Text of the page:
The switch compartments of the foregoing embodiments preferably have `a removable cover, such as cover 93 to compartment 28 which is hinged at 94 to the housing of valve control 20. When cover 93 is opened, the motor director 29 is accessible for servicing or for adjustment, as desired. Further, if desired, circuit equipment such as the motor director 29 may be separately cased and mounted at a distance from the remainder of the equipment. A somewhat different hookup may be employed as illustrated in the block diagram of Figure 2 when two or more origin signals or stimuli are to be converted into electrical signals to be fed into our new system for response and satisfaction.

In the schematic showing of Figure 2, parts corresponding generally in construction and functioning to parts shown in Figure l are provided with the same reference numerals with the addition of a double prime accent thereto. In that Figure 2, a transducer 160 has been added on the normally upstream side of pipe line 10" to sense variations in the suction pressure just as transducer i2 senses variations in the discharge pressure on the downstream side of valve 11". If desired, additional transducers may be employed, such as one to sense a rate of flow change with the aid of a venturi section in pipe line i0, or by means of other transducers .to sense changes in temperature, or other variables to be controlled. As shown, each of the transducers 12 and 169 send out a stimulus signal respectively over the lines 14" and leila, to independent indicator-controller assemblies 15"a-l6"a, on the one hand, and 15b-l6b, on the other hand. The automatic controllers I5"a and 15"b are each electrically connected to a conventional .adaptor 161 which selects the highest signal if an over- 8 Y riding type of adaptor, or the lowest signal if an underriding type of adaptor.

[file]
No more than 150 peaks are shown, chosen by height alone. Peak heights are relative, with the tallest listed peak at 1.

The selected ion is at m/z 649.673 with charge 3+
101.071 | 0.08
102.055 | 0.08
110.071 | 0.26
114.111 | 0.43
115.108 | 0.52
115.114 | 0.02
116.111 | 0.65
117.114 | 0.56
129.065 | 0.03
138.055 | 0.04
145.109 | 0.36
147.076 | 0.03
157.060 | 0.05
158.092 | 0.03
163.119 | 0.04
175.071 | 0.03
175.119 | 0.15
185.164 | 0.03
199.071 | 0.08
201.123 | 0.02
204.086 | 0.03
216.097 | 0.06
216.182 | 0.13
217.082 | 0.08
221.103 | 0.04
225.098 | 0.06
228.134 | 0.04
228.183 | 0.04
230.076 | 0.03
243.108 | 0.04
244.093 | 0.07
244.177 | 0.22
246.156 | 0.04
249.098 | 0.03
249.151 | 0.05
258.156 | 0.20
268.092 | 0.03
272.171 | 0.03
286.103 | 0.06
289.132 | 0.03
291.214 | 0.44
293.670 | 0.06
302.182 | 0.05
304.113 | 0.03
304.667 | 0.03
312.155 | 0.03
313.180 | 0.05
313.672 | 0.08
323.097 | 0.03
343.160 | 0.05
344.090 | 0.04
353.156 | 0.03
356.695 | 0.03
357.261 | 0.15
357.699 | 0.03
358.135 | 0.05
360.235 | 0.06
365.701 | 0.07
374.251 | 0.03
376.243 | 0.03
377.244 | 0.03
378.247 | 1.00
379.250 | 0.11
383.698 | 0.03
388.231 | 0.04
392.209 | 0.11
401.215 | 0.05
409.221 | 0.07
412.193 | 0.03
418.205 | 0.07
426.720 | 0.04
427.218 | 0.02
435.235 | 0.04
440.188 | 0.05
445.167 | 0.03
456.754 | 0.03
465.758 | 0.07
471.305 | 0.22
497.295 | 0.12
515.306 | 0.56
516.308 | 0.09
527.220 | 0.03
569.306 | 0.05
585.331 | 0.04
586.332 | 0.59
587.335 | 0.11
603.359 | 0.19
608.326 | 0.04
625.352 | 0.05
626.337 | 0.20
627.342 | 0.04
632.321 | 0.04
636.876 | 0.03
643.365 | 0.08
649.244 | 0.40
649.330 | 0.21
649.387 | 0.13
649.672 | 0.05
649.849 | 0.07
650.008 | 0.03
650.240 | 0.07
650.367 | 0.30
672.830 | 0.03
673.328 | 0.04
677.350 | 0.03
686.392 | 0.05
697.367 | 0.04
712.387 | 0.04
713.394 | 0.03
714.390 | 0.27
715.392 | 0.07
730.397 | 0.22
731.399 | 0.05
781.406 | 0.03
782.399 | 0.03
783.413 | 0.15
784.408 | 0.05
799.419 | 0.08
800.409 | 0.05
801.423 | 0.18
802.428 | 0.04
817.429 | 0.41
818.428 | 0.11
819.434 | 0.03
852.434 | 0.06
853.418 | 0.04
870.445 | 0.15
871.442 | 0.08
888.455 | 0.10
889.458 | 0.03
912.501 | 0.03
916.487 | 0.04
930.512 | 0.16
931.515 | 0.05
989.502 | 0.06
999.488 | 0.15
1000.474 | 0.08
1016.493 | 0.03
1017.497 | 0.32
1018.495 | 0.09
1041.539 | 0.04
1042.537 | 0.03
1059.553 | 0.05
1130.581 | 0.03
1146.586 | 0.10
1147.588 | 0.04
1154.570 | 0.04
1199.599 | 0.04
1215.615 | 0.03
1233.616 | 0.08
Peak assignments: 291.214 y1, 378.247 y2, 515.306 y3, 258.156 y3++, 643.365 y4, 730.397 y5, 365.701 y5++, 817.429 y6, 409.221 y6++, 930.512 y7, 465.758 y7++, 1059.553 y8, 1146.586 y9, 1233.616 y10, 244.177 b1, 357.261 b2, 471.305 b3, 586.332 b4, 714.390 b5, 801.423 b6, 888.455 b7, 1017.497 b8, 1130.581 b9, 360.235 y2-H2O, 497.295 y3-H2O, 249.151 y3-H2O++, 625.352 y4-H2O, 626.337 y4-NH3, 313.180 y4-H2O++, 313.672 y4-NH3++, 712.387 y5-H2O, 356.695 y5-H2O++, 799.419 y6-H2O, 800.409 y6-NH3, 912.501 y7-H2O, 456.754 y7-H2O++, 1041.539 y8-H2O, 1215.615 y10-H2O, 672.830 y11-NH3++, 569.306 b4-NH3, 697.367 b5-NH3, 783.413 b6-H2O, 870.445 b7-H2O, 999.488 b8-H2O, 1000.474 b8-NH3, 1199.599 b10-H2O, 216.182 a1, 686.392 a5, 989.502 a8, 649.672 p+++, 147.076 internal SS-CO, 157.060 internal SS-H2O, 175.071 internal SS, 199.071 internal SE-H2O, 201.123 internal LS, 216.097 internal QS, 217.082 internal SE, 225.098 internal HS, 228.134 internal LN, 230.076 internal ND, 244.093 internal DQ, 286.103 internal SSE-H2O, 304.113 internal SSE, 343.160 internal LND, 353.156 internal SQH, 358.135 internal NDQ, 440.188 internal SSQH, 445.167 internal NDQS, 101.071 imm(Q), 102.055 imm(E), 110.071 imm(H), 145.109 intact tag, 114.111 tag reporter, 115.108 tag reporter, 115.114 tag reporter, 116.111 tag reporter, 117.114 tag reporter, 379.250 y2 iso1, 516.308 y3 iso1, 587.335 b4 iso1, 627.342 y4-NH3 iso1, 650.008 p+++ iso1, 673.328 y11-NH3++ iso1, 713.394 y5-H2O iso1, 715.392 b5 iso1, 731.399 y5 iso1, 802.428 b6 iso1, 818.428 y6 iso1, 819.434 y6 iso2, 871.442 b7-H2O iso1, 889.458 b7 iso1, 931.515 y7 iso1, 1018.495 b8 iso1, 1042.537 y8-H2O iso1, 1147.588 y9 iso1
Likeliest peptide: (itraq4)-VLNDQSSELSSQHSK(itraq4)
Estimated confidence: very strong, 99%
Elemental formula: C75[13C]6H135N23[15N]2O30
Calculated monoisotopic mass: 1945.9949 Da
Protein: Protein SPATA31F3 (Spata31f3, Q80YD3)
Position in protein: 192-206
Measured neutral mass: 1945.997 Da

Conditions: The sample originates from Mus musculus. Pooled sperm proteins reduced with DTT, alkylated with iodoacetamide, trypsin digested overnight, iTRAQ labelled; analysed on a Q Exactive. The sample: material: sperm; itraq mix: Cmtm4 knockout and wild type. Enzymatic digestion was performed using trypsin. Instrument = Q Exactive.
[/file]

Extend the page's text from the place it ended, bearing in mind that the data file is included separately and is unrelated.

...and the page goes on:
In the schematic illustration shown' in Figure 2, if too low a suction pressure is the greater foreseeable problem at that pipe line station, then an underride type of adaptor 16I would be selected to act in response to the lower value stimulus it `receives such as might be provided by too low a suction pressure resulting in an operative imbalance beyond the dead band of a control circuit such as that shown in Figure 8. On the other hand, if the discharge pressure signal should move to too low a Value because of a leak or break in the line on the discharge side of valve il and become the lower of the signals, then adaptor 161 would select that signal to send to the electronic valve control 20". A manual controller 17" may be interposed between adaptor iol and valve control 20" and when the system is set to operate manually, the automatic controllers I5a and 5"b and the adaptor 161 would be cut out of service leaving a person free to manually operate the controlled valve to a satisfaction position in accordance with that persons judgment.

Various changes may be made in components and features of illustrated embodiments of this invention and further embodiments may be provided without departing from the spirit of our invention or the scope of the appended claims.

We claim: